Long noncoding RNAs (lncRNAs) are a group of nonprotein-coding RNAs with key functions in various human diseases [81]. In IDD tissues, the expression of lncRNA MAGI2-AS3 was downregulated. Cui et al. [82] collected the serum of 66 IDD patients and 58 healthy volunteers. Real-time quantitative PCR (qRT-PCR) and Western blot analysis showed that lncRNA MAGI2-AS3 could inhibit FasL expression in NPCs, which may be a potential therapeutic strategy. However, the role of FasL in IVD has not been fully elucidated. Further examination is needed to inhibit IDD by upregulating FasL.

It has been reported that Fas small interfering RNA (siRNA) has a better effect on IVD cell apoptosis (approximately 10%) than platelet-derived growth factor (PDGF) and insulin-like growth factor-1 (IGF-1) (2% and 5%, respectively) [83]. siRNA-mediated Fas inhibition can increase cell proliferation by approximately 21%. In the early stage of apoptosis, Fas downregulation can reduce apoptosis and induce proliferation, resulting in enhanced IVD cell viability. Fas siRNA may be an effective method for treating IDD [84]. In addition, it has been reported that RNA interference is a promising method of local IDD therapy [85]. In conclusion, it is theoretically feasible to slow IDD by inhibiting the Fas pathway at the RNA level (Table 2). However, it is still unknown whether it is possible to inhibit Fas expression at the RNA level due to the complex regulatory mechanisms of IDD and the mutual restriction of various factors.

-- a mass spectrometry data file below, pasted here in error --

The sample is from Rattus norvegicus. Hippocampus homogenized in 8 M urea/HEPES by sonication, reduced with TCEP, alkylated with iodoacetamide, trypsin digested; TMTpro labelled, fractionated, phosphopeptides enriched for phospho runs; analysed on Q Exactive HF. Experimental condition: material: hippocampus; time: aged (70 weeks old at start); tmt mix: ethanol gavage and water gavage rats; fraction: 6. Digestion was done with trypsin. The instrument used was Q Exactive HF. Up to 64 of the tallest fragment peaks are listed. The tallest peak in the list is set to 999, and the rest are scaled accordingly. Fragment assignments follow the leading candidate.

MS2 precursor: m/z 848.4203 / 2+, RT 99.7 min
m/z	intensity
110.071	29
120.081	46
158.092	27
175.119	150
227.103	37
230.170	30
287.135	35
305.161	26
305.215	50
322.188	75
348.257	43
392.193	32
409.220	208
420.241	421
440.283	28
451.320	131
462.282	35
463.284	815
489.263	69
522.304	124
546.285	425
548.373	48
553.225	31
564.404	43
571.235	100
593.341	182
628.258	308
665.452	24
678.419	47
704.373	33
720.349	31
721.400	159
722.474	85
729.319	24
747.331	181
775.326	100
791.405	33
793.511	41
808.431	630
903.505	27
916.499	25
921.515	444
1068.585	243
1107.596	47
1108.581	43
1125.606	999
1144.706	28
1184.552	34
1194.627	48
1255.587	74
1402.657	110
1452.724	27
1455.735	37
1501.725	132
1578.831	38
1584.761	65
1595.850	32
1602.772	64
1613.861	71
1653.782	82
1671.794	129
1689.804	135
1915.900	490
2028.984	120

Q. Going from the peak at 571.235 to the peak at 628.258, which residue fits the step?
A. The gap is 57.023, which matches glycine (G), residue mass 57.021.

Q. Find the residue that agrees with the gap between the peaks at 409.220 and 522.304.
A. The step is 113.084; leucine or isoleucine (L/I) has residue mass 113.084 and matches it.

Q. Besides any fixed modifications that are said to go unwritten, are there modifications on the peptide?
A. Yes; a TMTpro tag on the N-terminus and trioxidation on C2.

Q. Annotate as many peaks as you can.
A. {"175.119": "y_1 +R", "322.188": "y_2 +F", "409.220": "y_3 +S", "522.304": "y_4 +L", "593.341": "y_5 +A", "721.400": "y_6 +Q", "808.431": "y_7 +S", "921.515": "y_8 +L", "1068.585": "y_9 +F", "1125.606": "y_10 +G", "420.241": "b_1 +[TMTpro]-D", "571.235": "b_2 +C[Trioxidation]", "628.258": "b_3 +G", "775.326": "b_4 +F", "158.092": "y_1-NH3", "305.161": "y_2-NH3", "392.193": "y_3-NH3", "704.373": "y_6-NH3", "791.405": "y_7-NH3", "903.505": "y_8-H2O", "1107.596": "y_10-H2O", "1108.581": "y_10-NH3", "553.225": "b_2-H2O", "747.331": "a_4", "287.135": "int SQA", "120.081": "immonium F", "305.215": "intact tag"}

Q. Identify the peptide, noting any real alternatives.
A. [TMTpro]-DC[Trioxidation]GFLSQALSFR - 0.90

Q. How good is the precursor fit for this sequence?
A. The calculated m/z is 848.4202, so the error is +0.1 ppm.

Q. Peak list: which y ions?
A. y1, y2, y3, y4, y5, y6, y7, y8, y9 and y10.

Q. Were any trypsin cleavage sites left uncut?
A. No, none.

Cell secretory factors

Cytokines are a class of proteins with extensive biological activities that regulate cell growth, cell differentiation, and various biological effects by binding to corresponding receptors. Transforming growth factor-β1 (TGF-β1) has the potential to regenerate the IVD. Xie et al. [86] showed that TGF-β1 significantly reduced apoptosis in rat NPCs treated with TNF-α and decreased the activities of caspase-3 and caspase-8.

With increasing age, notochord cells (IVD precursor cells) in the NP gradually disappeared. Erwin et al. [87] found that notochord cell secretory factors can inhibit NPC death by inhibiting activated caspase-9, caspase-3, and caspase-7, upregulating genes (aggrecan, collagen type 2, CD44, link protein, and TIMP-1), and promoting anabolic activity and NP protection and protect NP tissue by promoting ECM synthesis. Utilizing the resilience of notochord cells may lead to new cellular and molecular strategies in IDD therapy.